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Domane has that clever Elastomer piece where top tube and seat stays Meet to take some of the road buzz out of the ride.
Trek Boone is the one in the CF CX race bike line with that feature Too..


Nobody here spends that kind of Money, so I never rode one even in the Trek dealership.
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Old 03-04-16, 12:47 PM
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Originally Posted by RJM
I'm currently shopping for a carbon road bike and I'm looking for opinions on the Trek Emonda SL frame compared to something like the Domane 5 series or something similar. I'm thinking about picking up a new carbon bike this year and have been shopping around, but haven't had the chance to ride the SL or any Emonda. I have ridden the Domane in a couple of different configurations. Sadly, the budget does not give me enough for the SLR (or 6 series Domane), so I will be mid range with this purchase. Trek has a sale going on now, so I might try and pick one up soon.

I currently ride a steel bike which is really nice and quick, but a bit on the heavy side. I ride country roads with rolling hills mostly and will be trying to hit up some mountains this year during vacations. I've thought about the Domane to replace the steel bike because the ride is quite similar, both being really smooth, but I also think I could do with a second road bike, one that is stiffer and quicker steering. Something more geared to faster group riding or two hour hammer fests and not so much endurance oriented.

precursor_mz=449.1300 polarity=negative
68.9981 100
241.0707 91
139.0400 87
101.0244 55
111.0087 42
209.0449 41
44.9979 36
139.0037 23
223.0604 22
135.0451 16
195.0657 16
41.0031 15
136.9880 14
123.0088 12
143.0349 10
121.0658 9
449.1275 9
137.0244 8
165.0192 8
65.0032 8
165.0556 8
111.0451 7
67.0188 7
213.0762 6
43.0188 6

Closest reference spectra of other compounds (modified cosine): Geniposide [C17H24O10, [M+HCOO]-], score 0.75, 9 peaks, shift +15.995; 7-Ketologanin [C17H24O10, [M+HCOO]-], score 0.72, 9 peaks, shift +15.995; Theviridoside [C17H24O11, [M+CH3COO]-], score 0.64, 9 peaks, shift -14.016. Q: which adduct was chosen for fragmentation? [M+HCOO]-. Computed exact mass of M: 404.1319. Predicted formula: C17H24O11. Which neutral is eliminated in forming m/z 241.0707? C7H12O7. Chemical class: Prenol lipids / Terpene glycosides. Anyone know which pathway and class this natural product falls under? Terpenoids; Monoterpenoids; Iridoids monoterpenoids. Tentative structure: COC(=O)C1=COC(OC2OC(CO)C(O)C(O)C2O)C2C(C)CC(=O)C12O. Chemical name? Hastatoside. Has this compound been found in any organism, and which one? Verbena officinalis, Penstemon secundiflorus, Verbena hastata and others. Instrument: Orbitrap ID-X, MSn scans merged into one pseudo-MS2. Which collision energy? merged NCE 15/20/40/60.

Anyway, how is the Emonda SL series? Does it ride well? I know it's all in the engine, but does the bike seem fast/quick? Thanks
Well I own an Emonda SL, so here is my review. I think the Emonda is a very-well thought out bike. Every single component screams experience in bike design. The overall weight of the SL frameset (seatmast, fork, headset, BB etc) is very impressive for the price. I believe that the SL delivers outstanding value in the term of weight. It's very hard to find a lighter frameset at this price. My emonda sl (size 50) weights 16 lbs with mechanical ultegra, pedals, cages, power meter, computer mount and mid-weight alloy clinchers and alloy stem / handlebars. I can very easily go below 15 lbs with pedals without crazy weight weenie components if I wanted. The finishing of the frame is superb, looks amazing.

The bike rides very-very smoothly and it's super comfortable. Also it's very stiff and kind of "flows" when you climb out of the saddle.